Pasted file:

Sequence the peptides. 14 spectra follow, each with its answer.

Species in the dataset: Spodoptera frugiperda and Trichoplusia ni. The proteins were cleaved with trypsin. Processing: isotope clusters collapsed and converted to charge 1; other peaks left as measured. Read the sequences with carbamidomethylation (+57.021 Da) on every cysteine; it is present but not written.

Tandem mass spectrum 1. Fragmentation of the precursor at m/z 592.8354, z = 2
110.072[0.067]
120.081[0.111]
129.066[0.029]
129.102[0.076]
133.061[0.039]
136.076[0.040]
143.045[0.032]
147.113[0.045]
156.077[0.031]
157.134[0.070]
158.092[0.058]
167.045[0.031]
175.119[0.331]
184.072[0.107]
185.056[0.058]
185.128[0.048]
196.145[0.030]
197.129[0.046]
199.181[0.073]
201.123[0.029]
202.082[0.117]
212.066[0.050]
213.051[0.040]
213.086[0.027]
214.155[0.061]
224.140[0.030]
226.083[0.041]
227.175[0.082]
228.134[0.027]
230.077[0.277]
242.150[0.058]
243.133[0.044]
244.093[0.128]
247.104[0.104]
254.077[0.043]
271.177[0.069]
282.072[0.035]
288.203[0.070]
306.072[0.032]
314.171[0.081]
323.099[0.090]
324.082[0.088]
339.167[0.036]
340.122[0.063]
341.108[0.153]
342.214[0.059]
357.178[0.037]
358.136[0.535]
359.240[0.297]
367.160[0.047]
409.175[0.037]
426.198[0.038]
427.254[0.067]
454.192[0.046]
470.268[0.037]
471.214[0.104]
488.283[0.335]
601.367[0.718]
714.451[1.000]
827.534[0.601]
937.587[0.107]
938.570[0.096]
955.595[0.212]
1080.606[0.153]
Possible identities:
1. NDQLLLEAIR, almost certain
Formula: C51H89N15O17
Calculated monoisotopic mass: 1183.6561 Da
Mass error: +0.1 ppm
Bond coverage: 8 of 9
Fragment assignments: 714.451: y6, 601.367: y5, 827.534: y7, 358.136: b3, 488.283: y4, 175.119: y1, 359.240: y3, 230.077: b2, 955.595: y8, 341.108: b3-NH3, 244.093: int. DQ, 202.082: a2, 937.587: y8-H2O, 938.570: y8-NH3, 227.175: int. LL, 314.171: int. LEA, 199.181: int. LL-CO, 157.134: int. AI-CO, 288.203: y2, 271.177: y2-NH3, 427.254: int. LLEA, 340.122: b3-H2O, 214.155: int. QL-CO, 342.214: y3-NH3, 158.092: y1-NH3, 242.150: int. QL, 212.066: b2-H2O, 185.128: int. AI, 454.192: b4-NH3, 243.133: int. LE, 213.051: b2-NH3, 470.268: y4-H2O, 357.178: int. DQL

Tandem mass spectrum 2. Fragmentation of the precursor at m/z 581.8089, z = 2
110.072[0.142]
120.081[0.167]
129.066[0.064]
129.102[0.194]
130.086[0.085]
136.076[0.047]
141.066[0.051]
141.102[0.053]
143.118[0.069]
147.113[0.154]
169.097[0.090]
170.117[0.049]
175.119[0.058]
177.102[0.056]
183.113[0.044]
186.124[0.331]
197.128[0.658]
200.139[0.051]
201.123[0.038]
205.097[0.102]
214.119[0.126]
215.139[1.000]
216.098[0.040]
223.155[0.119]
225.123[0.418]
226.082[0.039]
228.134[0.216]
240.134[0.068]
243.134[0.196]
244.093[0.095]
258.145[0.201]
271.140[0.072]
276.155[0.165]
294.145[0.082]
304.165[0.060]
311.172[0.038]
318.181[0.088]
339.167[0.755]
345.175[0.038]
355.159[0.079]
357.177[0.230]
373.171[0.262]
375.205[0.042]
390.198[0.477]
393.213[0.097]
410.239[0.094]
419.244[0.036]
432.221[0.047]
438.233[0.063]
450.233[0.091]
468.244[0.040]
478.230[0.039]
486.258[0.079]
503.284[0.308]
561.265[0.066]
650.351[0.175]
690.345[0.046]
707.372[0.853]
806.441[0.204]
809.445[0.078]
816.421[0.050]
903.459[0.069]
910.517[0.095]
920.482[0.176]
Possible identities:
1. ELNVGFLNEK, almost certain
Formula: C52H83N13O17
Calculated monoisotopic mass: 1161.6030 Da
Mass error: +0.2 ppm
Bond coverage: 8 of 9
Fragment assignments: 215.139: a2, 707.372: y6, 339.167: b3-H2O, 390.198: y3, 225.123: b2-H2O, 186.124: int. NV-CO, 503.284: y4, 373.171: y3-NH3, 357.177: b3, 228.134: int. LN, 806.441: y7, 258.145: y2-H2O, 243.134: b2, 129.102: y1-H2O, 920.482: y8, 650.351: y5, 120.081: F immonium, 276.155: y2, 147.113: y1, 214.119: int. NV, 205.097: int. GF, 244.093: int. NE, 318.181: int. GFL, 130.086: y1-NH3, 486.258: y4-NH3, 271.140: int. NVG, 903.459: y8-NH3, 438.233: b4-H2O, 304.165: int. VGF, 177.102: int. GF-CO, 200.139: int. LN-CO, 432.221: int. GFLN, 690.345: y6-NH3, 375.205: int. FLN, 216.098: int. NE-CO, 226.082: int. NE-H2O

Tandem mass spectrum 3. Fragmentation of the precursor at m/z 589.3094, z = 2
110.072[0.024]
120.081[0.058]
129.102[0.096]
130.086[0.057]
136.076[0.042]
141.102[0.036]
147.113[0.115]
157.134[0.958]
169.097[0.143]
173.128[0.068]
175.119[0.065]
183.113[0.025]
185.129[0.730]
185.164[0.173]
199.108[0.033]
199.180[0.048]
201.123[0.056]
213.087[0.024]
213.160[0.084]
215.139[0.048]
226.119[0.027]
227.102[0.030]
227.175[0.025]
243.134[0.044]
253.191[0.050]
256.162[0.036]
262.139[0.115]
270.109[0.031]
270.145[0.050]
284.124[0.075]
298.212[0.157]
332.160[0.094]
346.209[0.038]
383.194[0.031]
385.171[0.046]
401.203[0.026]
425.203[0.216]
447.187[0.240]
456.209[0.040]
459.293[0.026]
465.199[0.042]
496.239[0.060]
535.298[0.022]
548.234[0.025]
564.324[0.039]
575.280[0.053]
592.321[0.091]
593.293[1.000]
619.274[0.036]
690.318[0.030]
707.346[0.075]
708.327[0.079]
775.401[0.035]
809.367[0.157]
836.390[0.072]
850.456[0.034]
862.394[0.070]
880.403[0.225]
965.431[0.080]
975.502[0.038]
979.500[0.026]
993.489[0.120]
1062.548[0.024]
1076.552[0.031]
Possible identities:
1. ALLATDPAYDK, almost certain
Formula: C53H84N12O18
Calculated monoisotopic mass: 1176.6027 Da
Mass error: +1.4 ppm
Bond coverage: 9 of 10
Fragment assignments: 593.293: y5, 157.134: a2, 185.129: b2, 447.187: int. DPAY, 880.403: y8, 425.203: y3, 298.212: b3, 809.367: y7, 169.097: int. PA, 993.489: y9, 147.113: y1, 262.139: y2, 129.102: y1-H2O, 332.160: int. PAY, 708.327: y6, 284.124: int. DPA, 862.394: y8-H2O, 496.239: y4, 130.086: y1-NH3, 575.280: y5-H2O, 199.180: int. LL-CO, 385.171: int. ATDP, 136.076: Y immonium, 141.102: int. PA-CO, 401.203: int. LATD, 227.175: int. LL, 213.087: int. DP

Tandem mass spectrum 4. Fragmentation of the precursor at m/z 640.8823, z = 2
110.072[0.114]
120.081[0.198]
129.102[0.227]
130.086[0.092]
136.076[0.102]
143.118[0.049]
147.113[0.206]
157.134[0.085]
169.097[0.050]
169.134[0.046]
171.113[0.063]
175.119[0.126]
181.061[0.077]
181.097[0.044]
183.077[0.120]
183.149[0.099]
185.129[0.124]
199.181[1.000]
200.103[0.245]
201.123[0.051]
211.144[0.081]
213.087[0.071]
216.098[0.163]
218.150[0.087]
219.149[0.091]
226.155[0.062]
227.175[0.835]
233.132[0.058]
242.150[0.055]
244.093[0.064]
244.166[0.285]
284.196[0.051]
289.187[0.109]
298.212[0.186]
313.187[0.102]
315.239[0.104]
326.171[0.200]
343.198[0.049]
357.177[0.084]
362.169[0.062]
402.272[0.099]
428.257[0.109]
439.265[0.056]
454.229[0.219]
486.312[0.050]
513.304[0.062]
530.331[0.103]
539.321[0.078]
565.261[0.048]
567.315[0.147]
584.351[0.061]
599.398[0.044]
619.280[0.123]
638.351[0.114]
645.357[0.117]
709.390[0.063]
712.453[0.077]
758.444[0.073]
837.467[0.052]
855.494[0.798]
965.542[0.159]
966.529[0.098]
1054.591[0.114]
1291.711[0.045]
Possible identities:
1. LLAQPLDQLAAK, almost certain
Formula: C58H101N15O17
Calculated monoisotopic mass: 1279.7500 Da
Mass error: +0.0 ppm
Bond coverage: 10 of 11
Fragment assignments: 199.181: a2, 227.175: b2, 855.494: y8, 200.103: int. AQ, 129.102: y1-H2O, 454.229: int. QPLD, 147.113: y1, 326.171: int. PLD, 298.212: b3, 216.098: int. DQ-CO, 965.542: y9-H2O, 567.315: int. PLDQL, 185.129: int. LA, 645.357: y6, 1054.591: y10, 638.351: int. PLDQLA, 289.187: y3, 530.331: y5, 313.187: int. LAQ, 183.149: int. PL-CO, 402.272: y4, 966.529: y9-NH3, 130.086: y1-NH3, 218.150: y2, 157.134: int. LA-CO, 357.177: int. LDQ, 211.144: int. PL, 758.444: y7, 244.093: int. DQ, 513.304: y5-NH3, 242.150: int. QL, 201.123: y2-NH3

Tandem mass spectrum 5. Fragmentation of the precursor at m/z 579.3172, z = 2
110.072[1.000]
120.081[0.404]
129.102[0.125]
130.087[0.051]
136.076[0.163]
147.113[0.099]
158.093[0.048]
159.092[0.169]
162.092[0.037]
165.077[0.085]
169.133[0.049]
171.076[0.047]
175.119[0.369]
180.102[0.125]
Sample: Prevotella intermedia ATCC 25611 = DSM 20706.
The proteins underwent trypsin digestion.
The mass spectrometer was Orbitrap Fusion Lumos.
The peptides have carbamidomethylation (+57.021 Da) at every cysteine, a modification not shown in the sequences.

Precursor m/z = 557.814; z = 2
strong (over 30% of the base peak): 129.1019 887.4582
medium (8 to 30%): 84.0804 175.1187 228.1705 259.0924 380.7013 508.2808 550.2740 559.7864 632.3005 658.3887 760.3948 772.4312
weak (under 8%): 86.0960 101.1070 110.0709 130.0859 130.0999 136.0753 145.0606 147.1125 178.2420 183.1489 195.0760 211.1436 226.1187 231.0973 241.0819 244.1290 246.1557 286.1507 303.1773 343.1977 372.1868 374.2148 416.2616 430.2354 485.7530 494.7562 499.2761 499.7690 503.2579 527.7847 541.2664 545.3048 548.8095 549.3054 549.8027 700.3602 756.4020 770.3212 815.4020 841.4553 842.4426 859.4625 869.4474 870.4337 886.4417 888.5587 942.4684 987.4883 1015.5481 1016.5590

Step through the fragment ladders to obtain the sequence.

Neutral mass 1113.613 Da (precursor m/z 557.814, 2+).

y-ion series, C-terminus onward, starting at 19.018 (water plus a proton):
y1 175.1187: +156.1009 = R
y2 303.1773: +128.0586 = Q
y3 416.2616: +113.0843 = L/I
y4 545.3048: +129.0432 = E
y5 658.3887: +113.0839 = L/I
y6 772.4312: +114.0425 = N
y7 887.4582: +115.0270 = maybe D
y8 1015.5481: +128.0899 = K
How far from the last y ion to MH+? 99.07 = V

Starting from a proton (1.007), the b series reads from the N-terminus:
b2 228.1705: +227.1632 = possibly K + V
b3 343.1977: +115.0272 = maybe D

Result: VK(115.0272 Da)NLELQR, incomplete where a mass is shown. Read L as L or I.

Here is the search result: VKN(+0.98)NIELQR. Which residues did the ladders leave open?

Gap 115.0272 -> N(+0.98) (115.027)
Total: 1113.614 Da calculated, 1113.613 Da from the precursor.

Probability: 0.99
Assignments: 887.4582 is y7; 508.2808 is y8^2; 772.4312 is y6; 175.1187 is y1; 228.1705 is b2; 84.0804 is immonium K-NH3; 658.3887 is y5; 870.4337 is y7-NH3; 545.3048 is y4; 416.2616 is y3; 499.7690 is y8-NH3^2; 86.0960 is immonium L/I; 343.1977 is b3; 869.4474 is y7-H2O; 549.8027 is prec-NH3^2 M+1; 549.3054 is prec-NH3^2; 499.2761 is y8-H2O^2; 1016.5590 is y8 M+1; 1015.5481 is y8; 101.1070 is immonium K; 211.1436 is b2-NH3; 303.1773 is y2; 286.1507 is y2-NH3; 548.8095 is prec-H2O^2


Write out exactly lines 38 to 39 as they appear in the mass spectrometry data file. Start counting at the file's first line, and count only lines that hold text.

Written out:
254.077[0.043]
271.177[0.069]